Tuesday, October 06, 2009

Toe Jam

wholetransOne of the many health problems that people with diabetes face is neuropathy pain. It's one of the reasons why everyone today should pay attention to what your body is telling you. Everything I'm going to say here about my past is still very present today, and in some cases, more so.

For several years before I was diagnosed with type 2, I had very sensitive skin from my abdomen down to the tips of my toes. Occasionally, I'd get this piercing, throbbing and burning pain in my toes, too. There's no real way to describe it unless you have felt it yourself because all three of those words are mild compared to the real thing.

I tired much easier. My eyes felt like they were hit by a dust storm but nothing was there. I was constantly hungry, including after eating a big meal. I was thirsty more often and I peed more, too. My weight dropped for no reason as my body munched out on fat to feed itself for energy since my metabolism took a permanent vacation from utilizing sugar to help keep my body active. Meanwhile, I was oblivious to it all because I attributed everything to the aches and pains of growing older. While my family and friends watched me lose 40 pounds in a matter of 6 months, I enjoyed the new svelte me while they worried. No problem, I told everyone, my metabolism is changing for the better.
Meanwhile, I was damaging my organs with each passing day, and nothing in the end was for the better.

My skin was so sensitive, I had to be very careful in the shower. The direct flow of water on my mesodermal tissue was painful. The tops of my feet were off-limits because of the excruciating agony from water pressure. I won't even describe the intensity when it hit my you know whats. Direct contact there became an international threat to my manhood.

Meanwhile, like I said, silently, my body was destroying itself from within. Don't get me wrong. I'm not on my deathbed or anything, but there's something I'd like to share with you about a recent experience and it's all about diabetic neuropathy.

To this day, I still feel a constant tingling in my skin. Some days it's more pronounced than others, but it never goes away and most days, I don't pay attention to it anymore. According to the federal government's NIDDK Web site, nerve problems can occur in every organ system, including the digestive tract, heart, and sex organs. Whoopee! Lucky me. Nerves contain a network of cells that carry signals and impulses to the spinal cord and the brain. These are called afferent neurons. They also carry signals away from the central nervous system (CNS), these are called efferent neurons. Enough medical jargon. I just wanted to let you know that along with actually suffering from it, I know a lot about it, too.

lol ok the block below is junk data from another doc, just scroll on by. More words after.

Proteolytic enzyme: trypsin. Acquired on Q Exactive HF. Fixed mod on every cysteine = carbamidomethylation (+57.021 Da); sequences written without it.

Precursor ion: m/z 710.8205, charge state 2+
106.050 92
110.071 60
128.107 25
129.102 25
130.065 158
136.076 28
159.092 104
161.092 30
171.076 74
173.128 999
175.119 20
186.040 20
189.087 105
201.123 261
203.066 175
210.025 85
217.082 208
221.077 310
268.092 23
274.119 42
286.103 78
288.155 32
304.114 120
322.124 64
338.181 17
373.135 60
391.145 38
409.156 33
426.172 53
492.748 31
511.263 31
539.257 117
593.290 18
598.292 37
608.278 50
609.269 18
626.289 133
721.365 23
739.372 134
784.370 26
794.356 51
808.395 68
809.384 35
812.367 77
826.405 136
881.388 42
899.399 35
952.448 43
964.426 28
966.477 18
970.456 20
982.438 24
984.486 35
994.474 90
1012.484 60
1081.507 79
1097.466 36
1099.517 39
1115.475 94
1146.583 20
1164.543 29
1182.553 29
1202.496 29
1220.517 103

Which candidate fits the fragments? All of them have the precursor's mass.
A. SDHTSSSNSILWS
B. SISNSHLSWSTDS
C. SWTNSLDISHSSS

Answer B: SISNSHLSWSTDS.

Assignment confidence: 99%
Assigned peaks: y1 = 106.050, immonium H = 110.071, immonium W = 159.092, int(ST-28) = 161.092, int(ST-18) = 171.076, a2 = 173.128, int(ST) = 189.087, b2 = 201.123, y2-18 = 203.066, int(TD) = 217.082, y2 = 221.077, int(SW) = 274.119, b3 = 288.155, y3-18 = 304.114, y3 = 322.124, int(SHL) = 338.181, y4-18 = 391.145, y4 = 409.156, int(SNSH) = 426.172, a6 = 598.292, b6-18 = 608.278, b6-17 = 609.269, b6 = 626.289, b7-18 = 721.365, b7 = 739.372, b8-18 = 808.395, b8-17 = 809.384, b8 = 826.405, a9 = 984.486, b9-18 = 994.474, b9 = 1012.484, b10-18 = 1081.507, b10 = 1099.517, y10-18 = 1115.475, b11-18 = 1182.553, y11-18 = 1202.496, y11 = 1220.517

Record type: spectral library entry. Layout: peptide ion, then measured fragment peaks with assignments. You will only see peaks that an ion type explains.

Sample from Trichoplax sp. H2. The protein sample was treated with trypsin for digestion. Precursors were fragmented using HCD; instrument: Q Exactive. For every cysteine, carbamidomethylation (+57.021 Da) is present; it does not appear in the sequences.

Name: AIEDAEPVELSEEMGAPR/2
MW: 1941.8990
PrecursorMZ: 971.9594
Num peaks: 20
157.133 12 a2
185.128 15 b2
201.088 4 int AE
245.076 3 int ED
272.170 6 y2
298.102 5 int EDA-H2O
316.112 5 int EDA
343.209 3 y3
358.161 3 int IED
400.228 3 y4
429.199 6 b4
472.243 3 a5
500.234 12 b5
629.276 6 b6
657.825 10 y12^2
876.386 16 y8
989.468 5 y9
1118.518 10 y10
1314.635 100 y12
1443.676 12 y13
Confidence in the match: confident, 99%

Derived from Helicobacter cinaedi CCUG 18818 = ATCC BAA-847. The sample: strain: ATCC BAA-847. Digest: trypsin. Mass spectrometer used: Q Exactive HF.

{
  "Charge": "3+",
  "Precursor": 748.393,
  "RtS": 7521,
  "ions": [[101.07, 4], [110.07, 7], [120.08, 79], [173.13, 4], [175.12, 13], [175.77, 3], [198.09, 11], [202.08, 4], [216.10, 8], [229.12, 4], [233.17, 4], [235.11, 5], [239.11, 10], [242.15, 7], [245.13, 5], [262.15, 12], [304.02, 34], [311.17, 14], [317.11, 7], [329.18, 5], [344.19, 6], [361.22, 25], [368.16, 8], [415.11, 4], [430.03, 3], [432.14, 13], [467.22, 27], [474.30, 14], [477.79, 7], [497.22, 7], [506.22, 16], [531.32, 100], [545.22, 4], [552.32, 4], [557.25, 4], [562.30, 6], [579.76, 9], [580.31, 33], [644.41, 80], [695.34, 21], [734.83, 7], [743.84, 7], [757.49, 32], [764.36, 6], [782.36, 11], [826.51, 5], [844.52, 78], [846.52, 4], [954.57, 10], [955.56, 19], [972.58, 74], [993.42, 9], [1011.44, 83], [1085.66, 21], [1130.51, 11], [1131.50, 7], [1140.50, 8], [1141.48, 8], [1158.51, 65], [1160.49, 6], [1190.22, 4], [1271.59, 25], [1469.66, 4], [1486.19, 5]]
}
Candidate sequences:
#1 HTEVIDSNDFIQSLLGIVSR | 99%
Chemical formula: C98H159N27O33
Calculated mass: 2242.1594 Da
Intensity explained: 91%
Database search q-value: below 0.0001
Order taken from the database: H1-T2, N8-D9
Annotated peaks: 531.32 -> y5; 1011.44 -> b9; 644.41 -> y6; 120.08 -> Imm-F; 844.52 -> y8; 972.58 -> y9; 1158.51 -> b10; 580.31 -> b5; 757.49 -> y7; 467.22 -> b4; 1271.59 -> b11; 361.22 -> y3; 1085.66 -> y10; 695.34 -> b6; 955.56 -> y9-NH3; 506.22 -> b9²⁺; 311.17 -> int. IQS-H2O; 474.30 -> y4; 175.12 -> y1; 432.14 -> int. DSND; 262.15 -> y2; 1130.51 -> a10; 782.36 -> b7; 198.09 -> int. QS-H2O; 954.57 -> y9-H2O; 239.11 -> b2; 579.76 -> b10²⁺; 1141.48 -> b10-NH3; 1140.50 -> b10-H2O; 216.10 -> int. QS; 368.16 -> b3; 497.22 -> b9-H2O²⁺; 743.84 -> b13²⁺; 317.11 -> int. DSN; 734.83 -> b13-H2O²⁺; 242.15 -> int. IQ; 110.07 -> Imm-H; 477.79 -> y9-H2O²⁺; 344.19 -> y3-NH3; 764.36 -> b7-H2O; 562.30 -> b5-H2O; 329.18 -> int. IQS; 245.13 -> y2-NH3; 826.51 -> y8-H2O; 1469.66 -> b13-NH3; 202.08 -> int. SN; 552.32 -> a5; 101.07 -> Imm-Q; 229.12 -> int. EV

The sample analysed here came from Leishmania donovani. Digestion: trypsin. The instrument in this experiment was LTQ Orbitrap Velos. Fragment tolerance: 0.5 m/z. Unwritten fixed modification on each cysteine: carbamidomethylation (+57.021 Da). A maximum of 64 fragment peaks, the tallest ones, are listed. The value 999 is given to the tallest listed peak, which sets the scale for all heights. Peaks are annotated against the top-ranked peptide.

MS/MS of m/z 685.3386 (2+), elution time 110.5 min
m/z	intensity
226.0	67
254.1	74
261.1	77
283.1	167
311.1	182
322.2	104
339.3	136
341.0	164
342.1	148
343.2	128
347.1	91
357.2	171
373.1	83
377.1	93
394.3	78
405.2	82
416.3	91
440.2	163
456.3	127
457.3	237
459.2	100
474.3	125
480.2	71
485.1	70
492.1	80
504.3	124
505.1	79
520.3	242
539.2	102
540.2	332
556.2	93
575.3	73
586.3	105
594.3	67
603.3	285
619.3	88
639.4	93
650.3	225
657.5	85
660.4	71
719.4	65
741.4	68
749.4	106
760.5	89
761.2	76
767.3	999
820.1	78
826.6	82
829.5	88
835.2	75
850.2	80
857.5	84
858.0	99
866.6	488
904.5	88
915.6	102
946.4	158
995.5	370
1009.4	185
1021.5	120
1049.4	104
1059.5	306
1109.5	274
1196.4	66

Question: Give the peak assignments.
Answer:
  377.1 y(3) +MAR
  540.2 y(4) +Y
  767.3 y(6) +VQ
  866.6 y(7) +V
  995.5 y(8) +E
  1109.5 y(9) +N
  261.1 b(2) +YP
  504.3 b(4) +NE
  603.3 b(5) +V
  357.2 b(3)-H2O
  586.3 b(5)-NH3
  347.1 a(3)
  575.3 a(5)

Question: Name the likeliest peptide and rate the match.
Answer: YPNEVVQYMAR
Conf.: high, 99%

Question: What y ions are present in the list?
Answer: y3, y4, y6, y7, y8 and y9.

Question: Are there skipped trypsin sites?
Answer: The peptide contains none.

Early one afternoon, a couple of months ago, I needed to go out for a while. I shaved, showered and did my best to make myself presentable to the public. One thing I learned a long time ago was to keep the area between my toes dry so athlete's foot doesn't develop. I have a regular routine where I take my socks and run one of them between my toes in an up and down motion, sort of like buffing the area dry, and that has kept it at bay for years. Then, I carefully take one sock at a time and gingerly place it over my toes and begin the journey up my foot until it rests comfortably and snugly on my ankle. To show you how smart I am, I do the same thing with my other foot with no help from anyone. I even learned how to tie both shoe laces at a very early age and I can still do that, too.